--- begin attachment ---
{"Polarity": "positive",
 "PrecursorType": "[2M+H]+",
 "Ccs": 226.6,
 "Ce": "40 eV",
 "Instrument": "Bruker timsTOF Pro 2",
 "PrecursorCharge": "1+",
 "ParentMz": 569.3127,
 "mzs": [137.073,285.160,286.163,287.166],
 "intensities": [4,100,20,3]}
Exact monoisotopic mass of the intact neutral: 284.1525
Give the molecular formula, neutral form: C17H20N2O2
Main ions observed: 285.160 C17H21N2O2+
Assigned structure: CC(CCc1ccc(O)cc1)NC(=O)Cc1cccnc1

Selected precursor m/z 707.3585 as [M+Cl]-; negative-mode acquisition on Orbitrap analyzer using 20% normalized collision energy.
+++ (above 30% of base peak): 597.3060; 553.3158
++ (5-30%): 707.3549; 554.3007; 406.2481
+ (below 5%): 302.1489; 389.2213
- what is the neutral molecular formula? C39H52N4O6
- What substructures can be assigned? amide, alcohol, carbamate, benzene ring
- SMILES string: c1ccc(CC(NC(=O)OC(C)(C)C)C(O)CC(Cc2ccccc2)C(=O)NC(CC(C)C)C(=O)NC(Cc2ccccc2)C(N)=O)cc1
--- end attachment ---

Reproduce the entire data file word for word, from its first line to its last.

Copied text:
{"Polarity": "positive",
 "PrecursorType": "[2M+H]+",
 "Ccs": 226.6,
 "Ce": "40 eV",
 "Instrument": "Bruker timsTOF Pro 2",
 "PrecursorCharge": "1+",
 "ParentMz": 569.3127,
 "mzs": [137.073,285.160,286.163,287.166],
 "intensities": [4,100,20,3]}
Exact monoisotopic mass of the intact neutral: 284.1525
Give the molecular formula, neutral form: C17H20N2O2
Main ions observed: 285.160 C17H21N2O2+
Assigned structure: CC(CCc1ccc(O)cc1)NC(=O)Cc1cccnc1

Selected precursor m/z 707.3585 as [M+Cl]-; negative-mode acquisition on Orbitrap analyzer using 20% normalized collision energy.
+++ (above 30% of base peak): 597.3060; 553.3158
++ (5-30%): 707.3549; 554.3007; 406.2481
+ (below 5%): 302.1489; 389.2213
- what is the neutral molecular formula? C39H52N4O6
- What substructures can be assigned? amide, alcohol, carbamate, benzene ring
- SMILES string: c1ccc(CC(NC(=O)OC(C)(C)C)C(O)CC(Cc2ccccc2)C(=O)NC(CC(C)C)C(=O)NC(Cc2ccccc2)C(N)=O)cc1